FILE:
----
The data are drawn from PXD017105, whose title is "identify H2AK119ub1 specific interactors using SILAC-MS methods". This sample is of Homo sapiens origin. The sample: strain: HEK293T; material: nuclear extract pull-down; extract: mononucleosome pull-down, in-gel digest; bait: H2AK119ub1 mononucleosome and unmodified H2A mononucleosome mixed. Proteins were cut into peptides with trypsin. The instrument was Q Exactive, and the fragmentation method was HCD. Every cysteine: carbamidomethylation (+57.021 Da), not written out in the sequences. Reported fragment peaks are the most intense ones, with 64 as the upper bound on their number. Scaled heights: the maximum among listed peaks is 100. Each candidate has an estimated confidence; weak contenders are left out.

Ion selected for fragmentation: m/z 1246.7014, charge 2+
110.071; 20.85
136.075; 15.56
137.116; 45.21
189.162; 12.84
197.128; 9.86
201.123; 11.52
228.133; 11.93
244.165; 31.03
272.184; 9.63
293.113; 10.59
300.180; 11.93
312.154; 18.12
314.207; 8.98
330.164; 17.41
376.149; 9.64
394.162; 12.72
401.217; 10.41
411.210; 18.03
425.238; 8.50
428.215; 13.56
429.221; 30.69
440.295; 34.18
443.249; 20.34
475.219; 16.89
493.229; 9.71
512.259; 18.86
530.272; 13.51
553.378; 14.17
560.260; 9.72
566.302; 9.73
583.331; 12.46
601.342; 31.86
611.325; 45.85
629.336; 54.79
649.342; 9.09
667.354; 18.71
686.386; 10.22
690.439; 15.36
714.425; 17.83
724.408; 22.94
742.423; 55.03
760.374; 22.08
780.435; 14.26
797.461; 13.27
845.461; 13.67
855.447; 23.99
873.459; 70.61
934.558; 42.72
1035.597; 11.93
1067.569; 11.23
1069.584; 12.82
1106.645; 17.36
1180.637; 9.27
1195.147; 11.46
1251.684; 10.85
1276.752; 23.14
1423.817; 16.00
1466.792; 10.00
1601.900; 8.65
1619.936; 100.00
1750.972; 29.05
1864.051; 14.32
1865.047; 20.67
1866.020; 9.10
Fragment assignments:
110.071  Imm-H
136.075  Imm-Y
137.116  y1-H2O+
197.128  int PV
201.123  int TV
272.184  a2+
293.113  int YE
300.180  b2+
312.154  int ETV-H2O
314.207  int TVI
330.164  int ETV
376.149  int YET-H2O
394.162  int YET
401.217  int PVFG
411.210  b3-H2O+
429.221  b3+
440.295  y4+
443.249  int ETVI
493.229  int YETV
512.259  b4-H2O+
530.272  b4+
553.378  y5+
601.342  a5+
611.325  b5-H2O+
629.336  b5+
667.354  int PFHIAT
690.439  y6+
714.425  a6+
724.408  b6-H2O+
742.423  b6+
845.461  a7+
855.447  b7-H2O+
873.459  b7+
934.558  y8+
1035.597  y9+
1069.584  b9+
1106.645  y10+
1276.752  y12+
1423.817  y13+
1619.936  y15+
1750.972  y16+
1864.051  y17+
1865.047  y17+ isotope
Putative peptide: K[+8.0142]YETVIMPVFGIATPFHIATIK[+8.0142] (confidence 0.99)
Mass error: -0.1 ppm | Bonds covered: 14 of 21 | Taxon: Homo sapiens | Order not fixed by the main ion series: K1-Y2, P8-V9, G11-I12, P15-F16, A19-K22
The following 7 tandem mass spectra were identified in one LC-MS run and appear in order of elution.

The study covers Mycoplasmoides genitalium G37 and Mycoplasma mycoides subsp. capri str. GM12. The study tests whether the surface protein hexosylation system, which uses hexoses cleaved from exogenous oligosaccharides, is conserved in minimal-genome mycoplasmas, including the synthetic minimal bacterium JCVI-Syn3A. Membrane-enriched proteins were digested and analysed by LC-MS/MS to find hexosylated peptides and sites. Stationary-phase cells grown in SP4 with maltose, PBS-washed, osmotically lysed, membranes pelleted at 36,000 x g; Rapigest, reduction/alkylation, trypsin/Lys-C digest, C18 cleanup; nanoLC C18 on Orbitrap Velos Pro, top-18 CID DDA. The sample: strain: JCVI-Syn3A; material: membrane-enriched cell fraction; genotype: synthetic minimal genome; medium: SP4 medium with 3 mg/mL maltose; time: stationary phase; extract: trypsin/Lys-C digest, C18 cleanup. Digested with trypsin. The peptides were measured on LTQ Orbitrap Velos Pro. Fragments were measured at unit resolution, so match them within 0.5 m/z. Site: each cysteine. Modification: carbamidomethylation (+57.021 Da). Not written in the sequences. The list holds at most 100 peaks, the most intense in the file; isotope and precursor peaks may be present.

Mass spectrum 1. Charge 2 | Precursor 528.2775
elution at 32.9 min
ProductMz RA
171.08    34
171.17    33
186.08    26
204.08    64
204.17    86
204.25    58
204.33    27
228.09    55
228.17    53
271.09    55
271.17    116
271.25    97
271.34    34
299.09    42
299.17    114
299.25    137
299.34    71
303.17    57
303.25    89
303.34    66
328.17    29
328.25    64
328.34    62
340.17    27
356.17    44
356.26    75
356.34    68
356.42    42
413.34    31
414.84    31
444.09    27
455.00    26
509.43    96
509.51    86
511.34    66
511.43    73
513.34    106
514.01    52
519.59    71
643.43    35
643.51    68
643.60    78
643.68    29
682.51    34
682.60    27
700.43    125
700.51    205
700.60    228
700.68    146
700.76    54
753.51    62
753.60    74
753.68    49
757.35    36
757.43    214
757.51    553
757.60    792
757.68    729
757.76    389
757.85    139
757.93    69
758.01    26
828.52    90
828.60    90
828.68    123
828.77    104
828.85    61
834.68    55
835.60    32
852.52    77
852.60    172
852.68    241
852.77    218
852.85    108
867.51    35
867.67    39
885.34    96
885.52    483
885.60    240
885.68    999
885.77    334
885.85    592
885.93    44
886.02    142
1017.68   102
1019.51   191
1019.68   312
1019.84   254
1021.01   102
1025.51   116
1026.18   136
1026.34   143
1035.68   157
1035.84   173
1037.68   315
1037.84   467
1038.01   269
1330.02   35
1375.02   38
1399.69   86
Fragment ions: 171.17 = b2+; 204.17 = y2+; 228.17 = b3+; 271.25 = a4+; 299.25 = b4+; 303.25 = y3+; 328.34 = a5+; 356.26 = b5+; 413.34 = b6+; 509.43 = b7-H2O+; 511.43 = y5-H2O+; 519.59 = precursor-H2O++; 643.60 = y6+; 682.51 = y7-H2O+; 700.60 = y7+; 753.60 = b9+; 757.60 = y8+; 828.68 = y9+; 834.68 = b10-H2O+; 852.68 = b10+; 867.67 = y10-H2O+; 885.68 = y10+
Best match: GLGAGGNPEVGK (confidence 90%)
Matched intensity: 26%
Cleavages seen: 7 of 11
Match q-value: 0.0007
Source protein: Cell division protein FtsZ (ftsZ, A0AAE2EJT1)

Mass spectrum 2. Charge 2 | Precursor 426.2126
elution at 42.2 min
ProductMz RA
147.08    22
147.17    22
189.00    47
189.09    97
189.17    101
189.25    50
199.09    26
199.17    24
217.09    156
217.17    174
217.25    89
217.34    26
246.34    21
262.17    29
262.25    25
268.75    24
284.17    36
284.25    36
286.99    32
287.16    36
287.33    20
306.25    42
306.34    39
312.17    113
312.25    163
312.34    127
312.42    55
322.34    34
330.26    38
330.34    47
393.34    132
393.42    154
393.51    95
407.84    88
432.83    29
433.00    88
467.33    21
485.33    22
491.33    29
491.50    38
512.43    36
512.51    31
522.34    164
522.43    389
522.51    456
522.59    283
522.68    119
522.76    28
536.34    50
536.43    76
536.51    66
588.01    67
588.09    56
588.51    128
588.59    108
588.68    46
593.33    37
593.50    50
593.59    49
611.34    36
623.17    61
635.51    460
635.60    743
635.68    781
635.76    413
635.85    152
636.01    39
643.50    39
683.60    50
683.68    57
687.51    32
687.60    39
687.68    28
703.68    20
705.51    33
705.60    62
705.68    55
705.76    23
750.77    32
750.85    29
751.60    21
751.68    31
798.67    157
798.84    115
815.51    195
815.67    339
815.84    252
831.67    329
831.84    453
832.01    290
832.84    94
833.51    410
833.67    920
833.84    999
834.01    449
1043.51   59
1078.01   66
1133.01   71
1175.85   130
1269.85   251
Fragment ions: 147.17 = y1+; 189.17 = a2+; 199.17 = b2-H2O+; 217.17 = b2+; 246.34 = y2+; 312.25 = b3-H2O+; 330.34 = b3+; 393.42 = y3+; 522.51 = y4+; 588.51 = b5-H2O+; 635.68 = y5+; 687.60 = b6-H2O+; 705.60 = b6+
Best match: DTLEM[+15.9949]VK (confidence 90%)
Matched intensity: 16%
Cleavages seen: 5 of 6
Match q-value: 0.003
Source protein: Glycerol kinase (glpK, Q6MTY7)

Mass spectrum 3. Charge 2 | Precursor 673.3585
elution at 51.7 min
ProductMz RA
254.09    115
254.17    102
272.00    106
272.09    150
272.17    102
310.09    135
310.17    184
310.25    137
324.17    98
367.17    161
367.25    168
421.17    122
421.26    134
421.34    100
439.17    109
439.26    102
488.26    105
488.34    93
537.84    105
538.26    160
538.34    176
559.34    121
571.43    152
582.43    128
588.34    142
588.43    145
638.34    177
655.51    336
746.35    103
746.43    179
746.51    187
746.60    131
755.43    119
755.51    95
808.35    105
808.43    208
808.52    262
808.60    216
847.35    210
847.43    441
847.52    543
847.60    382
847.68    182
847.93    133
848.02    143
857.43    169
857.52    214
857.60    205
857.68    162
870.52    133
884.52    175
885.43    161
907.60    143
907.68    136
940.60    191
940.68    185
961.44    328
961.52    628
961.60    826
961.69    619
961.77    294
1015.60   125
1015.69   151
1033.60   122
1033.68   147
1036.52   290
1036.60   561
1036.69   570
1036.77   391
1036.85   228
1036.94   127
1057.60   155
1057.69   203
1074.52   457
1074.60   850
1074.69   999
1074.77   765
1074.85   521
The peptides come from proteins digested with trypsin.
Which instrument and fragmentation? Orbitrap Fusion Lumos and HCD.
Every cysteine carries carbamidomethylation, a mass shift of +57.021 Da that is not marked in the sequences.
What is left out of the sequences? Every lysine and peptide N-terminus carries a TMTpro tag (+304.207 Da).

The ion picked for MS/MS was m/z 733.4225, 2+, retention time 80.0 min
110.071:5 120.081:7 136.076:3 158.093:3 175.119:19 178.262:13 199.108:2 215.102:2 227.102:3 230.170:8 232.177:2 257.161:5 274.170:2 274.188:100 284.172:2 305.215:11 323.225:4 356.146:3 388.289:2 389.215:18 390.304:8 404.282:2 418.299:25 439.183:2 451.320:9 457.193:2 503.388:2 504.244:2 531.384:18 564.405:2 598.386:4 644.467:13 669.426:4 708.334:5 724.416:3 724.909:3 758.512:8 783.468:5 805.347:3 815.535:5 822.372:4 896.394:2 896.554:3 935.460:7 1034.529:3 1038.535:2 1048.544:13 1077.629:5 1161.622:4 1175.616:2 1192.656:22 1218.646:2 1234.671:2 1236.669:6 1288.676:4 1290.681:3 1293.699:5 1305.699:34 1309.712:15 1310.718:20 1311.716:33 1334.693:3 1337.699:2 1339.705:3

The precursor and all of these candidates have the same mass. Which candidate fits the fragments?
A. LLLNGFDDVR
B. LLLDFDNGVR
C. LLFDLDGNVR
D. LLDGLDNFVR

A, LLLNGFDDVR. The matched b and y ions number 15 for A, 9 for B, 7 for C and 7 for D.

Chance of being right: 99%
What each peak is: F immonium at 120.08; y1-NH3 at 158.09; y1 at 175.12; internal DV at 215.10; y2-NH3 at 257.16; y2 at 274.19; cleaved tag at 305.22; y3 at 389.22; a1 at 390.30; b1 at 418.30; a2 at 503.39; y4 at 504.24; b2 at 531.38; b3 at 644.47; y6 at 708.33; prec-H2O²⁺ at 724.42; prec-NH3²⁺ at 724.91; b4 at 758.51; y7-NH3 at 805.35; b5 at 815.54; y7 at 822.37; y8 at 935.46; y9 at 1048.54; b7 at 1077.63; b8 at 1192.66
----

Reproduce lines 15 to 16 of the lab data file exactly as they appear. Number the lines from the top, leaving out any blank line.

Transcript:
314.207; 8.98
330.164; 17.41